Louis Golino has been a collector of American and world coins since childhood and has written about coins since 2009. In addition to writing about modern coins and other numismatic issues for Coin World, he also has written a regular column for CoinWeek.com since 2011, writes a monthy column for The Numismatist magazine and has written for other coin publications. In 2015, for his CoinWeek column “The Coin Analyst,” he was presented with the Numismatic Literary Guild's award for best online column. He is also a founding member of the Modern Coin Forum.Visit one of our other blogs:
March of Dimes Proof Sets Sold at Mint’s Headquarters
The 2015 March of Dimes special proof set has been selling briskly, including at the Mint's DC headquarters.
The delay matters to buyers who want sets that are eligible for PCGS First Strike or NGC Early Release labels, and they are required to submit their sets in unopened boxes since there is no way to distinguish the silver dollar in the set from ones sold separately.
Although the Mint posted a message on its Facebook page stating that the sets would not be sold at any retail locations, they are being sold at its sales counter at the Mint’s Washington, DC headquarters, where approximately 50 sets were sold the first and even more the next day.
A Mint employee said that while products with household limits are typically not sold at retail locations, the management decided to allow them to be sold in-person in DC with a limit of five per person as on the web site.
Few people knew the sets were being sold there, but one of those who did, a local dealer, was seen trying to pay strangers to pick up extra sets on his behalf until he was advised against such behavior.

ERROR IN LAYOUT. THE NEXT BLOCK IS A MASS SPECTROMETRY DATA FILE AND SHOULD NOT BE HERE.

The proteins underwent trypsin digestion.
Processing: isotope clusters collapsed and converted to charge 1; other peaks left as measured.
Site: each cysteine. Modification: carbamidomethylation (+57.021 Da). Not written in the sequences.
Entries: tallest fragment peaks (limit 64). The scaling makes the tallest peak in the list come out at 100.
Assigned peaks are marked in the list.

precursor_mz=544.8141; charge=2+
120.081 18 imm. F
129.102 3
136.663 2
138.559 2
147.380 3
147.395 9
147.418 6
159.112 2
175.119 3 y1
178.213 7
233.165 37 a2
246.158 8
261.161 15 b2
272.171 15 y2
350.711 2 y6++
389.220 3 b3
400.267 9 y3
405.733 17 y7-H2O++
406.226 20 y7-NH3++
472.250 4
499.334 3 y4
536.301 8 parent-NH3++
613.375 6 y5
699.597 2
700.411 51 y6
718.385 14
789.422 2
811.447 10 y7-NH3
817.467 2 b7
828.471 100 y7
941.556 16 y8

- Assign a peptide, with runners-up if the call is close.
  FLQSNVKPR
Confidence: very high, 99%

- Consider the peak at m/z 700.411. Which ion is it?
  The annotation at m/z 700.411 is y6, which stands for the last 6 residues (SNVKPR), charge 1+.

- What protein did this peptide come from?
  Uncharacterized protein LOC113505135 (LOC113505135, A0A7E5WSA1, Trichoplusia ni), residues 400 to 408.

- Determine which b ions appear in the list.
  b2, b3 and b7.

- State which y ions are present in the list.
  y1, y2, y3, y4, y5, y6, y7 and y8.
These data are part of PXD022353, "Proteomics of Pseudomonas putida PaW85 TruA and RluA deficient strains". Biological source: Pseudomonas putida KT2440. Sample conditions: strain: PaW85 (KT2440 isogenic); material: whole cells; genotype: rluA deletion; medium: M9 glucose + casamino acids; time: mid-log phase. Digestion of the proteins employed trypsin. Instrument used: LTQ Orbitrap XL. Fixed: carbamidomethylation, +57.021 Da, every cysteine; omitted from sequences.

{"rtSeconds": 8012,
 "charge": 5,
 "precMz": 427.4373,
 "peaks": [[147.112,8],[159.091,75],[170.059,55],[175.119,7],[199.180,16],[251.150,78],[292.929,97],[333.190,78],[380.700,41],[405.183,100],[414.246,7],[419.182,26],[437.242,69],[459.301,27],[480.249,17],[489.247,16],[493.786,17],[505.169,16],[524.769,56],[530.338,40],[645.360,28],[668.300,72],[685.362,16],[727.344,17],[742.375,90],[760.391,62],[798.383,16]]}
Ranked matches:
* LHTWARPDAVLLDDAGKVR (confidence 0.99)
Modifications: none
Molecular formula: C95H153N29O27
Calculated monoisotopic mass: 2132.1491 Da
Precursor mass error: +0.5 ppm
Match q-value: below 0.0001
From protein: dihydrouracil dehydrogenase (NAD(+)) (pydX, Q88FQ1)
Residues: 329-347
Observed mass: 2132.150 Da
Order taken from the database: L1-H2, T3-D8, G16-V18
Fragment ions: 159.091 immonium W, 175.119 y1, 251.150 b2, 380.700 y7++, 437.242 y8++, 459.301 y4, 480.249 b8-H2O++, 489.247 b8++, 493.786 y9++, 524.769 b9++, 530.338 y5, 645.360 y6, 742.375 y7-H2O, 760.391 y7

I applaud the Mint’s decision to sell the sets in DC, but it would have been better to get the word out before doing so. Or perhaps there was a conscious strategy to avoid the mayhem of the Rosemont, Illinois ANA JFK gold coin release.
Last year a dealer I spoke to about that incident said a big part of the problem was announcing a year in advance that the coins would be rolled out at the show.
I think the entire mintage of the March of Dimes sets would have easily sold out on day one if the Mint had anticipated how much demand there would be, as it did with last year’s special John F. Kennedy coins, and had more sets ready to ship.
Two issues are key going forward. One is how long it takes to ship orders. Those who ordered before the item was backordered are having their orders shipped quickly, making them eligible for special labels from the grading companies.
The second is how much long-term interest there will be in the dimes, especially in graded examples of the first reverse proof and the first West Point Mint proof since 1996.